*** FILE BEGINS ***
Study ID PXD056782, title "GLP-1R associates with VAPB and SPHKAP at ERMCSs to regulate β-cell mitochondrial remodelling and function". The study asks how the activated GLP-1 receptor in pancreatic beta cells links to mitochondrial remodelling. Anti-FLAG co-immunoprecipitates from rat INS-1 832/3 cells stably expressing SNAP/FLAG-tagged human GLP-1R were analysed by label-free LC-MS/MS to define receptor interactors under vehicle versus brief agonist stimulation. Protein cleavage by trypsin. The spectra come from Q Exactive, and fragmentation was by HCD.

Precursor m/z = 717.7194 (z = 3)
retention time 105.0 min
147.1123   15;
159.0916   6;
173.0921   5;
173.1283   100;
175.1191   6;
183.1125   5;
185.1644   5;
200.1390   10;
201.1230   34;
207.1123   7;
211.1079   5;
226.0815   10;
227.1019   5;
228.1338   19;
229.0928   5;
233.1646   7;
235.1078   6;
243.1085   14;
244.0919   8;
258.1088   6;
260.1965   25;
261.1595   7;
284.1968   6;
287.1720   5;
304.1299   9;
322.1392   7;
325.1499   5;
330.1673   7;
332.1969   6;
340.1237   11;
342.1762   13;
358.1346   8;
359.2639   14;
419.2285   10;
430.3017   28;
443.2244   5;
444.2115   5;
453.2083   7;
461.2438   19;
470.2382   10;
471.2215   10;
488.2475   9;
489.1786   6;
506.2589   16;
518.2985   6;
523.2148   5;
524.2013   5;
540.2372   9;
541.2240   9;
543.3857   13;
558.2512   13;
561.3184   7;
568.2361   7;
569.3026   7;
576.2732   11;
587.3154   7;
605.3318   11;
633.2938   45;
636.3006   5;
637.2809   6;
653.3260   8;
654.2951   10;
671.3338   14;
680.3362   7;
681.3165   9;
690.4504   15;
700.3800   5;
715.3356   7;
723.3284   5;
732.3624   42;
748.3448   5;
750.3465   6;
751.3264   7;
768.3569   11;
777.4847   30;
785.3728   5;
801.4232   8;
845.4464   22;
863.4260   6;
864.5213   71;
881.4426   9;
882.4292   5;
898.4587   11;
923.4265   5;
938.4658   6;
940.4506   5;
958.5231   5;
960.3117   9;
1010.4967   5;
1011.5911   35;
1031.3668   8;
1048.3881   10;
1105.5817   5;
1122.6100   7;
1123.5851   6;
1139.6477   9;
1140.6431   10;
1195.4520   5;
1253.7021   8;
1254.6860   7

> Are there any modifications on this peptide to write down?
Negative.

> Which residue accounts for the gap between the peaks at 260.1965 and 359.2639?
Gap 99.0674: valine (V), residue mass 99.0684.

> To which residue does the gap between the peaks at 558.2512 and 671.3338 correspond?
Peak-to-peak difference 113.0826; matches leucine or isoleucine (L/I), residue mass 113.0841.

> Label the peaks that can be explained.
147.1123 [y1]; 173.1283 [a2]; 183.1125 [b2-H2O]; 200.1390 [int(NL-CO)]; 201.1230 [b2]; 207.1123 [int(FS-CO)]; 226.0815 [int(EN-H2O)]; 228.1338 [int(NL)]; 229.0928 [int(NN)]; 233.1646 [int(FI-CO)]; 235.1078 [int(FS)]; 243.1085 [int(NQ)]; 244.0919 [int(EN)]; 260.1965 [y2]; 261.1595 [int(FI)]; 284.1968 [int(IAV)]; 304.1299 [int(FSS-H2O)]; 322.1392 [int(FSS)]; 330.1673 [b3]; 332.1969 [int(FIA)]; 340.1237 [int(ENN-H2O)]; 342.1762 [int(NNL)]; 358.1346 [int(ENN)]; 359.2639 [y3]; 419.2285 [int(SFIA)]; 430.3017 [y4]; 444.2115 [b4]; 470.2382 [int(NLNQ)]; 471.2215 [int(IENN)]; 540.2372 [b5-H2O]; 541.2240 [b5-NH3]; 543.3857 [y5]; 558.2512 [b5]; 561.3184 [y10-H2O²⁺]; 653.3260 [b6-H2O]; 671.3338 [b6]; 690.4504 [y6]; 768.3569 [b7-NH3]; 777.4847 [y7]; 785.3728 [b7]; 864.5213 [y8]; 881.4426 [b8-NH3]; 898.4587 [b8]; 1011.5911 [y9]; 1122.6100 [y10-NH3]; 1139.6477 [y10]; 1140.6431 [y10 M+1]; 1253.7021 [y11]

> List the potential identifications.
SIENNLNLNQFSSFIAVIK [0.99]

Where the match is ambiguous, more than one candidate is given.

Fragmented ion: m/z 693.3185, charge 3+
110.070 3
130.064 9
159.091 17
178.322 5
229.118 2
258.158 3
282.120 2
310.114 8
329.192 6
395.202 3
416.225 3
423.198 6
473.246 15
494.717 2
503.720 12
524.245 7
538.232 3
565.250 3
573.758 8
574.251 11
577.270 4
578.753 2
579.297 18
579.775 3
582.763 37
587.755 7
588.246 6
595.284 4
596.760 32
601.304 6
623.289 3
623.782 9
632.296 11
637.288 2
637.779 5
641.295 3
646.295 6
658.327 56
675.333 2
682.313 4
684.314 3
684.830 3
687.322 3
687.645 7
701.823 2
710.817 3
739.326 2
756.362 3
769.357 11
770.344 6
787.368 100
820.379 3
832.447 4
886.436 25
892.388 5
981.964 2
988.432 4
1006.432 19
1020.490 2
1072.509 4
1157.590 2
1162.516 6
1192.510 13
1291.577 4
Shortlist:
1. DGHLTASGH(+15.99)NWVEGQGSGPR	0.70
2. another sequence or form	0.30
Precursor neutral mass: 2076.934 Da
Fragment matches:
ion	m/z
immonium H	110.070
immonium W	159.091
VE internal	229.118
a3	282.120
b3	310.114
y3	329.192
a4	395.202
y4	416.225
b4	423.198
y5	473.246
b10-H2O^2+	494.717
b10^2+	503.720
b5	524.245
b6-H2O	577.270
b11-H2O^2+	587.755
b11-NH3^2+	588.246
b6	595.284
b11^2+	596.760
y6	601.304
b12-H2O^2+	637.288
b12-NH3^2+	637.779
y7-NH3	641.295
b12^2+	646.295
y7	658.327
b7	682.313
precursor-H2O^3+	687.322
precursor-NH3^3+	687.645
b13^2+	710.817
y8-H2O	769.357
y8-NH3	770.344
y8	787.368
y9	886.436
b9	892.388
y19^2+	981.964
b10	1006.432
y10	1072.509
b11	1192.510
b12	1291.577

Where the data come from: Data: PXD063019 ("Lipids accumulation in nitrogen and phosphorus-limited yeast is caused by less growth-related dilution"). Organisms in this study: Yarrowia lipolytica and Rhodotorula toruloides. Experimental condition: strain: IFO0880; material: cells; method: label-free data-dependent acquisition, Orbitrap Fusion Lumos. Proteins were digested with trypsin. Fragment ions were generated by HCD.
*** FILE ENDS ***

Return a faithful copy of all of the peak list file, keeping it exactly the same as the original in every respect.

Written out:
Study ID PXD056782, title "GLP-1R associates with VAPB and SPHKAP at ERMCSs to regulate β-cell mitochondrial remodelling and function". The study asks how the activated GLP-1 receptor in pancreatic beta cells links to mitochondrial remodelling. Anti-FLAG co-immunoprecipitates from rat INS-1 832/3 cells stably expressing SNAP/FLAG-tagged human GLP-1R were analysed by label-free LC-MS/MS to define receptor interactors under vehicle versus brief agonist stimulation. Protein cleavage by trypsin. The spectra come from Q Exactive, and fragmentation was by HCD.

Precursor m/z = 717.7194 (z = 3)
retention time 105.0 min
147.1123   15;
159.0916   6;
173.0921   5;
173.1283   100;
175.1191   6;
183.1125   5;
185.1644   5;
200.1390   10;
201.1230   34;
207.1123   7;
211.1079   5;
226.0815   10;
227.1019   5;
228.1338   19;
229.0928   5;
233.1646   7;
235.1078   6;
243.1085   14;
244.0919   8;
258.1088   6;
260.1965   25;
261.1595   7;
284.1968   6;
287.1720   5;
304.1299   9;
322.1392   7;
325.1499   5;
330.1673   7;
332.1969   6;
340.1237   11;
342.1762   13;
358.1346   8;
359.2639   14;
419.2285   10;
430.3017   28;
443.2244   5;
444.2115   5;
453.2083   7;
461.2438   19;
470.2382   10;
471.2215   10;
488.2475   9;
489.1786   6;
506.2589   16;
518.2985   6;
523.2148   5;
524.2013   5;
540.2372   9;
541.2240   9;
543.3857   13;
558.2512   13;
561.3184   7;
568.2361   7;
569.3026   7;
576.2732   11;
587.3154   7;
605.3318   11;
633.2938   45;
636.3006   5;
637.2809   6;
653.3260   8;
654.2951   10;
671.3338   14;
680.3362   7;
681.3165   9;
690.4504   15;
700.3800   5;
715.3356   7;
723.3284   5;
732.3624   42;
748.3448   5;
750.3465   6;
751.3264   7;
768.3569   11;
777.4847   30;
785.3728   5;
801.4232   8;
845.4464   22;
863.4260   6;
864.5213   71;
881.4426   9;
882.4292   5;
898.4587   11;
923.4265   5;
938.4658   6;
940.4506   5;
958.5231   5;
960.3117   9;
1010.4967   5;
1011.5911   35;
1031.3668   8;
1048.3881   10;
1105.5817   5;
1122.6100   7;
1123.5851   6;
1139.6477   9;
1140.6431   10;
1195.4520   5;
1253.7021   8;
1254.6860   7

> Are there any modifications on this peptide to write down?
Negative.

> Which residue accounts for the gap between the peaks at 260.1965 and 359.2639?
Gap 99.0674: valine (V), residue mass 99.0684.

> To which residue does the gap between the peaks at 558.2512 and 671.3338 correspond?
Peak-to-peak difference 113.0826; matches leucine or isoleucine (L/I), residue mass 113.0841.

> Label the peaks that can be explained.
147.1123 [y1]; 173.1283 [a2]; 183.1125 [b2-H2O]; 200.1390 [int(NL-CO)]; 201.1230 [b2]; 207.1123 [int(FS-CO)]; 226.0815 [int(EN-H2O)]; 228.1338 [int(NL)]; 229.0928 [int(NN)]; 233.1646 [int(FI-CO)]; 235.1078 [int(FS)]; 243.1085 [int(NQ)]; 244.0919 [int(EN)]; 260.1965 [y2]; 261.1595 [int(FI)]; 284.1968 [int(IAV)]; 304.1299 [int(FSS-H2O)]; 322.1392 [int(FSS)]; 330.1673 [b3]; 332.1969 [int(FIA)]; 340.1237 [int(ENN-H2O)]; 342.1762 [int(NNL)]; 358.1346 [int(ENN)]; 359.2639 [y3]; 419.2285 [int(SFIA)]; 430.3017 [y4]; 444.2115 [b4]; 470.2382 [int(NLNQ)]; 471.2215 [int(IENN)]; 540.2372 [b5-H2O]; 541.2240 [b5-NH3]; 543.3857 [y5]; 558.2512 [b5]; 561.3184 [y10-H2O²⁺]; 653.3260 [b6-H2O]; 671.3338 [b6]; 690.4504 [y6]; 768.3569 [b7-NH3]; 777.4847 [y7]; 785.3728 [b7]; 864.5213 [y8]; 881.4426 [b8-NH3]; 898.4587 [b8]; 1011.5911 [y9]; 1122.6100 [y10-NH3]; 1139.6477 [y10]; 1140.6431 [y10 M+1]; 1253.7021 [y11]

> List the potential identifications.
SIENNLNLNQFSSFIAVIK [0.99]

Where the match is ambiguous, more than one candidate is given.

Fragmented ion: m/z 693.3185, charge 3+
110.070 3
130.064 9
159.091 17
178.322 5
229.118 2
258.158 3
282.120 2
310.114 8
329.192 6
395.202 3
416.225 3
423.198 6
473.246 15
494.717 2
503.720 12
524.245 7
538.232 3
565.250 3
573.758 8
574.251 11
577.270 4
578.753 2
579.297 18
579.775 3
582.763 37
587.755 7
588.246 6
595.284 4
596.760 32
601.304 6
623.289 3
623.782 9
632.296 11
637.288 2
637.779 5
641.295 3
646.295 6
658.327 56
675.333 2
682.313 4
684.314 3
684.830 3
687.322 3
687.645 7
701.823 2
710.817 3
739.326 2
756.362 3
769.357 11
770.344 6
787.368 100
820.379 3
832.447 4
886.436 25
892.388 5
981.964 2
988.432 4
1006.432 19
1020.490 2
1072.509 4
1157.590 2
1162.516 6
1192.510 13
1291.577 4
Shortlist:
1. DGHLTASGH(+15.99)NWVEGQGSGPR	0.70
2. another sequence or form	0.30
Precursor neutral mass: 2076.934 Da
Fragment matches:
ion	m/z
immonium H	110.070
immonium W	159.091
VE internal	229.118
a3	282.120
b3	310.114
y3	329.192
a4	395.202
y4	416.225
b4	423.198
y5	473.246
b10-H2O^2+	494.717
b10^2+	503.720
b5	524.245
b6-H2O	577.270
b11-H2O^2+	587.755
b11-NH3^2+	588.246
b6	595.284
b11^2+	596.760
y6	601.304
b12-H2O^2+	637.288
b12-NH3^2+	637.779
y7-NH3	641.295
b12^2+	646.295
y7	658.327
b7	682.313
precursor-H2O^3+	687.322
precursor-NH3^3+	687.645
b13^2+	710.817
y8-H2O	769.357
y8-NH3	770.344
y8	787.368
y9	886.436
b9	892.388
y19^2+	981.964
b10	1006.432
y10	1072.509
b11	1192.510
b12	1291.577

Where the data come from: Data: PXD063019 ("Lipids accumulation in nitrogen and phosphorus-limited yeast is caused by less growth-related dilution"). Organisms in this study: Yarrowia lipolytica and Rhodotorula toruloides. Experimental condition: strain: IFO0880; material: cells; method: label-free data-dependent acquisition, Orbitrap Fusion Lumos. Proteins were digested with trypsin. Fragment ions were generated by HCD.